New Zealand prepares to bury mosque victims as toll hits 50
Anguished relatives anxiously waited Sunday for authorities to release the remains of those who were killed in massacres at two mosques in the New Zealand city of Christchurch, while police announced the death toll from the racist attacks had risen to 50.
Islamic law calls for bodies to be cleansed and buried as soon as possible after death, usually within 24 hours. But two days after the worst terrorist attack in the country's modern history, relatives remained unsure when they would be able to bury their loved ones.
Police Commissioner Mike Bush said police were working with pathologists and coroners to release the bodies as soon as they could.
"We have to be absolutely clear on the cause of death and confirm their identity before that can happen," he said. "But we are so aware of the cultural and religious needs. So we are doing that as quickly and as sensitively as possible."
Prime Minister Jacinda Ardern said a small number of bodies would start being released to families Sunday evening, and authorities hoped to release all the bodies by Wednesday. But by the end of Sunday night, it was not clear whether any bodies had been released.
Police said they had released a preliminary list of the victims to families, which has helped give closure to some relatives who were waiting for any news.
The scale of the tragedy and the task still ahead became clear as supporters arrived from across the country to help with the burial rituals in Christchurch and authorities sent in backhoes to dig new graves in a Muslim burial area that was newly fenced off and blocked from view with white netting.
The suspect in the shootings, 28-year-old white supremacist Brenton Harrison Tarrant, appeared in court Saturday amid strict security, shackled and wearing all-white prison garb, and showed no emotion when the judge read him one murder charge and said more would likely follow.
Tarrant had posted a jumbled 74-page anti-immigrant manifesto online before the attacks and apparently used a helmet-mounted camera to broadcast live video of the slaughter.
Ardern said the gunman had sent the manifesto to her office email about nine minutes before the attacks, although she hadn't gotten the email directly herself. She said her office was one of about 30 recipients and had forwarded the email to parliamentary security within a couple of minutes of receiving it.
Bush said at a news conference Sunday that they found another body at Al Noor mosque as they finished removing the victims, bringing the number of people killed there to 42. Another seven people were killed at Linwood mosque and one more person died later at Christchurch Hospital.
Thirty-four injured victims remained at Christchurch Hospital, where officials said 12 were in critical condition. And a 4-year-old girl at a children's hospital in Auckland was also listed as critical.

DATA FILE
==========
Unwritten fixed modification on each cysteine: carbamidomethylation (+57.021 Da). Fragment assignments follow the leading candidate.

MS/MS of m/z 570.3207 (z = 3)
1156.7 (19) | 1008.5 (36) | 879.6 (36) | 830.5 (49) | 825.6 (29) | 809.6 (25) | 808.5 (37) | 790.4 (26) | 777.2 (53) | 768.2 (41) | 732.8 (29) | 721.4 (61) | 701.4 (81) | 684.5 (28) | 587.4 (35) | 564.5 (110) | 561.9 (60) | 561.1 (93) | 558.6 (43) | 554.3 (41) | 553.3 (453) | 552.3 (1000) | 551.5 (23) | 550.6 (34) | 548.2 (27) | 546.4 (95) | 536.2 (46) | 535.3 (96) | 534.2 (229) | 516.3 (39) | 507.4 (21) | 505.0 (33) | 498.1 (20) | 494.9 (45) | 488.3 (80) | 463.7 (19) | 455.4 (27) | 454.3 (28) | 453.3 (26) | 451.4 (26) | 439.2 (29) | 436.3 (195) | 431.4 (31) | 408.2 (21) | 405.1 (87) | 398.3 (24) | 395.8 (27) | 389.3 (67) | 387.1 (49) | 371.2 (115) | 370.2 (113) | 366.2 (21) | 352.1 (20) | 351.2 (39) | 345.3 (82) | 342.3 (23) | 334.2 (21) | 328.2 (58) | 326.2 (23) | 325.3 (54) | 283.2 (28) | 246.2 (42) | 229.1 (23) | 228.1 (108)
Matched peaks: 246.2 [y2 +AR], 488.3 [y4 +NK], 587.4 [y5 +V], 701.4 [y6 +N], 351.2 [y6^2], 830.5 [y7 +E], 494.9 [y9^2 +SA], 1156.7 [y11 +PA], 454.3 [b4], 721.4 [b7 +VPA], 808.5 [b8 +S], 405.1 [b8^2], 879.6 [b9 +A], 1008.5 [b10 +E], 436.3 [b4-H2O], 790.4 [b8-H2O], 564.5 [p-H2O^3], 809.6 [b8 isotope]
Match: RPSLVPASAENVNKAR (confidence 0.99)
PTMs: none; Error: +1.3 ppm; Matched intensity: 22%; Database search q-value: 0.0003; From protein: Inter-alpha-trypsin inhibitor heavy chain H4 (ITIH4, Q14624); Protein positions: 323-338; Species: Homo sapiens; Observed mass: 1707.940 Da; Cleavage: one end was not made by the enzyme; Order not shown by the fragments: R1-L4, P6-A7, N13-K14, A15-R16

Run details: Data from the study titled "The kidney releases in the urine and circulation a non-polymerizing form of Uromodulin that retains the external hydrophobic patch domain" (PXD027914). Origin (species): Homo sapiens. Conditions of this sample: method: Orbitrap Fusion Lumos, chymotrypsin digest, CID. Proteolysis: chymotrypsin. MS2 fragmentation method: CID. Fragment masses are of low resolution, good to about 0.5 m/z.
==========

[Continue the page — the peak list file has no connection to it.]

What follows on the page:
Dozens of Muslim supporters gathered at a center set up for victims, families and friends across the road from the hospital, where many had flown in from around New Zealand to offer support. About two dozen men received instructions on their duties Sunday morning, which included Muslim burial customs.
Abdul Hakim, 56, of Auckland, was among many who had flown in to help.
"As soon as people die we must bury them as soon as possible," Hakim said. "We are all here to help them in washing the body, putting them in the grave."
Javed Dadabhai, who flew from Auckland after learning about the death of his 35-year-old cousin, Junaid Mortara, said the Muslim community was being patient.
"The family understands that it's a crime scene. It's going to be a criminal charge against the guy who's done this, so they need to be pretty thorough," he said.
Still, it was hard, he said, because the grieving process wouldn't really begin until he could bury his cousin.
People across New Zealand were still trying to come to terms with the massacre that Ardern described as "one of New Zealand's darkest days."
A steady stream of mourners arrived at a makeshift memorial outside the Al Noor mosque, where hundreds of flowers lay piled amid candles, balloons and notes of grief and love. As a light rain fell, people clutched each other and wept quietly.
Under a nearby tree, someone had left a potted plant adorned with cut-out red paper hearts: "We wish we knew your name to write upon your heart. We wish we knew your favourite song, what makes you smile, what makes you cry. We made a heart for you. 50 hearts for 50 lives."
The gunman live-streamed 17 minutes of the rampage at the Al Noor mosque, where he sprayed worshippers with bullets. Facebook, Twitter and Google scrambled to take down the video, which was widely available on social media for hours after the bloodbath.
The second attack took place at the Linwood mosque about 5 kilometres (3 miles) away.
Ardern has said Tarrant was a licensed gun owner who bought the five guns used in the crimes legally.
At a news conference Sunday, the prime minister reiterated her promise that there will be changes to the country's gun laws. She said her Cabinet will discuss the policy details on Monday.
Arden used some of her strongest language yet about gun control, saying that laws need to change and "they will change."
Neighboring Australia has virtually banned semi-automatic rifles from private ownership since a lone gunman killed 35 people with assault rifles in 1996.
Before Friday's attack, New Zealand's deadliest shooting in modern history took place in 1990 in the small town of Aramoana, where a gunman killed 13 people following a dispute with a neighbour.